Brazil reports new single-day record for COVID deaths

Sao Paulo to impose new restrictions, as country announces record high daily deaths for second day in a row.

A worker wearing a protective suit walks past the graves of COVID-19 victims at the Nossa Senhora Aparecida cemetery, in Manaus, Brazil [File: Michael Dantas/AFP]

Brazil’s Sao Paulo state has announced new “code red” COVID-19 restrictions, as the country registered a record number of coronavirus-related deaths for the second straight day.

The country’s health ministry said on Wednesday that 1,910 additional deaths and 71,704 new cases of COVID-19 had been reported in the past 24 hours.

It was the second consecutive day that Brazil registered a record high number of deaths.

“For the first time since the pandemic began, we are seeing a deterioration across the entire country,” public health institute Fiocruz said before the latest figures were published.

“The situation is alarming.”

Brazil has recorded more than 257,000 coronavirus-related deaths – the second-highest in the world after the United States – as well as more than 10.6 million COVID-19 cases, according to Johns Hopkins University.

Brazilian President Jair Bolsonaro has faced widespread criticism and protests against his handling of the pandemic, as the far-right leader has downplayed the threat of the virus and eschewed public health measures.

The government has also struggled to secure, distribute and administer COVID-19 vaccines.

On Wednesday, Sao Paulo State Governor Joao Doria announced that a two-week, partial lockdown would come into effect on Saturday in an effort to curb the spread of the virus.

Bars and restaurants will operate only via delivery and malls and non-essential business will be shut, the governor told reporters during a news conference, but schools, churches, grocery stores and health services would remain open.

Doria said Sao Paulo state, which is home to 46.3 million people, has been receiving a new intensive care patient every two minutes and is “on the brink of a health system collapse”.

“This is your fault. It’s because of your denialism,” he said, addressing Bolsonaro.

“More than 1,000 people are dying every day in Brazil. It’s like five plane crashes a day … Many of the Brazilians who have been buried died because you didn’t do what you were supposed to: lead.”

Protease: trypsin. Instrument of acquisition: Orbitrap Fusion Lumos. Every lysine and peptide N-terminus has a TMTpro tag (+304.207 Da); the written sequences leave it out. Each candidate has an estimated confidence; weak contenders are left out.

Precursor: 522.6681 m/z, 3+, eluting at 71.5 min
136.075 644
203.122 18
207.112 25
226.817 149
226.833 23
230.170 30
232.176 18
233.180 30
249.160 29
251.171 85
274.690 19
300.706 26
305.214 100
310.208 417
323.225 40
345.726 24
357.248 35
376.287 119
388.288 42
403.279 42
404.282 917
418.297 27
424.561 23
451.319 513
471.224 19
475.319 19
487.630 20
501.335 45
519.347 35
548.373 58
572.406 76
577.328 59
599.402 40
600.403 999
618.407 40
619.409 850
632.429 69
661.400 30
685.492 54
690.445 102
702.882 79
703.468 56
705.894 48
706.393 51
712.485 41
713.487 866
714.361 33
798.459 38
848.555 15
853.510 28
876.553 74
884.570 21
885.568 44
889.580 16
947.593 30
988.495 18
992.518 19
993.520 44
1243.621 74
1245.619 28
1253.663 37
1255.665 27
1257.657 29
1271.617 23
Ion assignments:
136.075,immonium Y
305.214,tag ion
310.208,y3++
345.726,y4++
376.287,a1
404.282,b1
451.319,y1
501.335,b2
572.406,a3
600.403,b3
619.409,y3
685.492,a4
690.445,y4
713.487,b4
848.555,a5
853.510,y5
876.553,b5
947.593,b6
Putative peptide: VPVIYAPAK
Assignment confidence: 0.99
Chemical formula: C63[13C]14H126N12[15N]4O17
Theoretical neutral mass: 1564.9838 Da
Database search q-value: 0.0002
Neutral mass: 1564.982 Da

People protested in Brazil earlier this year against President Jair Bolsonaro’s handling of the pandemic [File: Amanda Perobelli/Reuters]

Bolsonaro attacked the lockdowns on Wednesday.

“You cannot panic, like resorting once again to this stay-at-home policy. People are going to die of hunger and depression,” he told a group of supporters.

Fear of new variants

Julio Ponce, an epidemiologist in Sao Paulo, told Al Jazeera that Bolsonaro “has been undermining all the efforts to control the pandemic”.

“We need to have lockdown measures, we need to wear masks, and we need to keep social distancing until we are able to vaccinate enough people so that they are protected against the virus,” he said.

Concerns have mounted about the surging pandemic in Brazil, where a more easily transmissible variant of the novel coronavirus was first discovered in Amazonas state late last year.

The health system in the Amazonas state capital, Manaus, was overwhelmed earlier this year amid a surge in COVID-19 infections and widespread lack of medical supplies, including oxygen.

Experts have warned that if Brazil is unable to control the spread of the COVID-19, it could become the epicentre of the mutation of the virus, which could potentially be more infectious and lethal.

Brazil''s President Jair Bolsonaro wears a face mask during a press conference on the coronavirus pandemic COVID-19 at the Planalto Palace in Brasilia, Brazil on March 20, 2020. - Brazil''s government o
Brazilian President Jair Bolsonaro has downplayed the threat of the novel coronavirus and rejected calls for lockdowns to stem its spread [Sergio Lima/AFP]

Meanwhile, Health Minister Eduardo Pazuello said he was close to an agreement with Pfizer Inc to purchase COVID-19 vaccine doses, effectively overcoming a dispute over liability clauses.

The government said it intended to buy 100 million doses from Pfizer and 38 million from Janssen, the pharmaceutical subsidiary of Johnson & Johnson.

“We’ve reached a grave moment of the pandemic. The coronavirus variants are hitting us aggressively,” Pazuello said in a video posted on social media, adding he expected Brazil to receive the vaccines by May.

Source: Al Jazeera and news agencies